December 5, 2006 at 05:07 PM · Well, I played solo on the Carnegie stage years ago with no sweat. Not a sliver of nervousness. Maybe the fact that I was almost totally alone in the whole place had something to do with that and helped just a bit.

Another violinist friend and I, with our fiddles, ducked into the Carnegie stage entrance one time when a deluge of mega rain suddenly and violently let loose. When we got inside to wait out the rain, guess what? The place was empty. We looked at each other, snickered and said, "why not." We opened the cases, took out the violins and played the Bach Double and took turns playing solo. No applause, of course, but no boos either.

December 5, 2006 at 05:10 PM · ah, delightful:) bet everything seems dry after that...

at what age was that debut?

December 5, 2006 at 05:15 PM · During High School. My friend just retired as a Professor of Music at Carnegie Mellon in Pittsburgh.

December 5, 2006 at 05:39 PM · he probably penned that into his resume in his struggles in the academia:)

December 6, 2006 at 04:01 PM · ""peter, some may feel like fish out of water:), but with playing like that on your website, you can bank on that line:) ""

I DO $$$$$

C. Hall is great I used to have private violin lessons there sometimes. On stage! I got spoiled...

Peter

December 6, 2006 at 06:08 PM · If you're prepared for a concert, no matter how you feel, it'll go well. Basically, after you've learned the technical elements of the music, good practicing simulates the concert hall. I see it this way - if you can make your body be on autopilot, and play beautifully, no matter what you feel, or what distracts you, you'll be successful on stage.

I, personally, feel nervous when something distracts me. It usually manifests itself in a faster heart rate, and sometimes, a shaky right leg! Nonetheless, if I learn my music well, it doesn't affect my playing. If something isn't learned well, I usually have a "memory slip", which is really a slip in knowing what my muscles are supposed to do in the most efficient way possible.

To answer your question about public speaking, I'd be able to do it if I prepared the speech! Otherwise, I'd be improvising without any idea of what to say! I'm sure my mind would go blank.

Daniel

December 6, 2006 at 07:21 PM · Dan you make an interesting point about being able to perform on autopilot. I come back to fiddle from the world of opera and autopilot on the operatic stage translates into boring. I always found that when I was not truly present in the performance process then my musicmaking sounded canned and that's the very thing so many of us old f**ts complain about with the younger generation of fiddlers who perform more like musical jocks than thinking musicians.

December 6, 2006 at 08:33 PM · I'm strictly an amateur violinist, but I'm a pretty experienced public speaker. I've gotten a lot of public speaking help and coaching and classes and assistance and practice over the years, so I am no longer nervous at all as a public speaker, and can think on my feet pretty well. In fact, I have absolutely no trouble speaking in front of any group, and that includes talking off-the-cuff.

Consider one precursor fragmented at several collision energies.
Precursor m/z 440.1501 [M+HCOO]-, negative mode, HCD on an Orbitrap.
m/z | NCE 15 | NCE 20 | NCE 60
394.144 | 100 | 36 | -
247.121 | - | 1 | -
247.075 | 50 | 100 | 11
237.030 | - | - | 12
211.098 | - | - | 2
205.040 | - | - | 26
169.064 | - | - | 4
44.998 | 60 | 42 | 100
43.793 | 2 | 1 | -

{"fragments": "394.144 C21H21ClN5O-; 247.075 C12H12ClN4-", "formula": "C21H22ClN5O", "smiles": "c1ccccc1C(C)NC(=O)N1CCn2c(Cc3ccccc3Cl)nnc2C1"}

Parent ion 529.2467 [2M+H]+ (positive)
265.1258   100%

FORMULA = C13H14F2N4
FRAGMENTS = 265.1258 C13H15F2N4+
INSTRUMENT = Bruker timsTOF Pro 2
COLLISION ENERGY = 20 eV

The few times I play the violin, however.....

I still get nervous. The public speaking experience has helped, but when I've got a violin in my hands and it's a solo performance, I know that I'm not the professional who should be up there playing.

So, to calm the old nerves, I find myself telling myself that I have a mission. I tell myself that no matter who I am, no matter how well or poorly I play, no matter what the occasion is, and no matter who is out there listening, I am basically in the same position that Heifetz, Perlman, Midori, and all the rest of them are - On this particular occasion, right now, I'm it! I'm all that stands between the audience and the composer. I have that same responsibility as any of you - to do my best to bring that music to the audience and to make it as good as I can. Somehow, that helps me to concentrate better on what I'm doing and not to be so worried about the (in my case) inevitable mistakes, but to really try to make good music.

I know that all sounds kind of corny, but it really does help me to focus on the music rather than on the jitters.

Cordially, Sandy

December 6, 2006 at 09:51 PM · I love performing.

I used to get very nervous before playing but not as much now. I find instead that the nervousness just turns into a rush which helps me play better.

As for public speaking then i would have to say i am not the best speaker ever. Perhaps it would be interesting to see what would happen if this was asked of someone?

Good idea i think. Perhaps it should be tried out!

December 6, 2006 at 10:23 PM · good responses people! :)

on stage fright, may be just reading about it instead of pushing it off to that little dark corner will bring insight for some people that they can apply to their circumstances for the better.

on speaking on stage, just want to make sure you violinists do not let your violin speak for you so much that you lose your own voice:)

December 7, 2006 at 02:38 PM · Hi Jay,

Of course it's important to be involved in the music. I took that for granted in my last post. What I meant is that if something goes wrong and your mind wanders or someone in the audience with a large hat stands up and distracts you, your muscles are doing exactly what they are supposed to do so your mind can catch up again!

Best!

Daniel